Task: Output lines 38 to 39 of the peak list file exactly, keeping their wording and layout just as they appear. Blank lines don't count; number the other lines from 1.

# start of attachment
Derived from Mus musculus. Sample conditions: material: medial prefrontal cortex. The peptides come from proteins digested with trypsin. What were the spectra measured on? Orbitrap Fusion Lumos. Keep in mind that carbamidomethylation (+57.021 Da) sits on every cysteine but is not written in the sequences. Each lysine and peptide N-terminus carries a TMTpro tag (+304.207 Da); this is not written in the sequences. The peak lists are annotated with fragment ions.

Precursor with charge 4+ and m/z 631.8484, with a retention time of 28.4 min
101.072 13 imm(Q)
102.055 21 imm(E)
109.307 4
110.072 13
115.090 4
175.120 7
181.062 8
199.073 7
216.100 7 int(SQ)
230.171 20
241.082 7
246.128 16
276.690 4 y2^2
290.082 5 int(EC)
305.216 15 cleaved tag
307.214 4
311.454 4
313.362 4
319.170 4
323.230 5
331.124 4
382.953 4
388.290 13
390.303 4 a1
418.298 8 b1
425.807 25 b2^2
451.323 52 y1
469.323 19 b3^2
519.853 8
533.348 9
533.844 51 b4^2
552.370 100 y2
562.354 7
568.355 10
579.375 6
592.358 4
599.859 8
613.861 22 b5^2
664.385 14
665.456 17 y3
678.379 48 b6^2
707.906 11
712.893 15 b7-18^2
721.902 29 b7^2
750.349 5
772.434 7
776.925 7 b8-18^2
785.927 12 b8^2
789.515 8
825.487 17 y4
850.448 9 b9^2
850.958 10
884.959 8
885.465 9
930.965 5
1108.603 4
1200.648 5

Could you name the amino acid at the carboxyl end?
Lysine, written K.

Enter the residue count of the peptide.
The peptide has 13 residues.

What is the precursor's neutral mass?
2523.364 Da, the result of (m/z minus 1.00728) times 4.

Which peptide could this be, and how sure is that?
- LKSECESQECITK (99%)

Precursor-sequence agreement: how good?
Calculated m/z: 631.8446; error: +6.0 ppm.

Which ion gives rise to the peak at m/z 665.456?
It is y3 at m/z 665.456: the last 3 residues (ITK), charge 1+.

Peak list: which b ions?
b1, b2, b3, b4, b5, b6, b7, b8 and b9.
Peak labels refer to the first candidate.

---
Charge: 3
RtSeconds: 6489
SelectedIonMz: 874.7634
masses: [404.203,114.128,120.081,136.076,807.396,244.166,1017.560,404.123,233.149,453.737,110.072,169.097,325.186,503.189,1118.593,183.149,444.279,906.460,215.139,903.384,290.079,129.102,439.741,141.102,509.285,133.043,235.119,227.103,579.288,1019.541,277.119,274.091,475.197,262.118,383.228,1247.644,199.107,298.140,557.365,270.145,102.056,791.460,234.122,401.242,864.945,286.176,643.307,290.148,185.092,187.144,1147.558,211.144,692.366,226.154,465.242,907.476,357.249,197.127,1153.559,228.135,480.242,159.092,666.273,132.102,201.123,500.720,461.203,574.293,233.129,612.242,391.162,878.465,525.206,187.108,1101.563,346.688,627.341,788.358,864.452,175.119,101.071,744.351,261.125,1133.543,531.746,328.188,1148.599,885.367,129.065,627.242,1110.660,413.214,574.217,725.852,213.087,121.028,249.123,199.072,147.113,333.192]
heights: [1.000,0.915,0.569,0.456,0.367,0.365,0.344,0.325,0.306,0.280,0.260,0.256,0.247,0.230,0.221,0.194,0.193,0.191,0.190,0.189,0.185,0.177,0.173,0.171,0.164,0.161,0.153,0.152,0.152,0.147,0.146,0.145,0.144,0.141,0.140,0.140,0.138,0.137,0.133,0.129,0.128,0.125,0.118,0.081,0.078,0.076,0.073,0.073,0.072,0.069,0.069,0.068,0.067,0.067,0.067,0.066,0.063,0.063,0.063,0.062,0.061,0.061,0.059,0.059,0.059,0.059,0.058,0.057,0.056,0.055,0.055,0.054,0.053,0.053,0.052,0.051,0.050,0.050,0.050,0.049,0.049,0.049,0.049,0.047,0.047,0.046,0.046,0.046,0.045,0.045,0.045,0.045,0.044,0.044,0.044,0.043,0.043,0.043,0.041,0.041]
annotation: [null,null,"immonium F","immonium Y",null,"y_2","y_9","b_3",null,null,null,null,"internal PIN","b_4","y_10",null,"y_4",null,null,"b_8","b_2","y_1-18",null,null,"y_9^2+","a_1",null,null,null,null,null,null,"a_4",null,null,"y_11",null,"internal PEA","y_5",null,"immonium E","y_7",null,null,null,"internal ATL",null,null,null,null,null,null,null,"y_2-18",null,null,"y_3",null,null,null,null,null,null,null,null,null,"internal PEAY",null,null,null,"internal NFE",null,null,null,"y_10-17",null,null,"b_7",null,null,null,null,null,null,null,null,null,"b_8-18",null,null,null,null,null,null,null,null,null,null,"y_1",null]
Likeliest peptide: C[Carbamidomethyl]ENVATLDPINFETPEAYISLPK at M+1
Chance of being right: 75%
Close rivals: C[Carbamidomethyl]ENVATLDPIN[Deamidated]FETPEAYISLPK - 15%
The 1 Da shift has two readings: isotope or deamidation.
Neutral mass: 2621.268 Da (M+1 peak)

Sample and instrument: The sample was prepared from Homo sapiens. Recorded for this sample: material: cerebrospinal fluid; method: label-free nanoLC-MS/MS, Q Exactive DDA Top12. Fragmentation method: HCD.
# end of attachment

592.358 4
599.859 8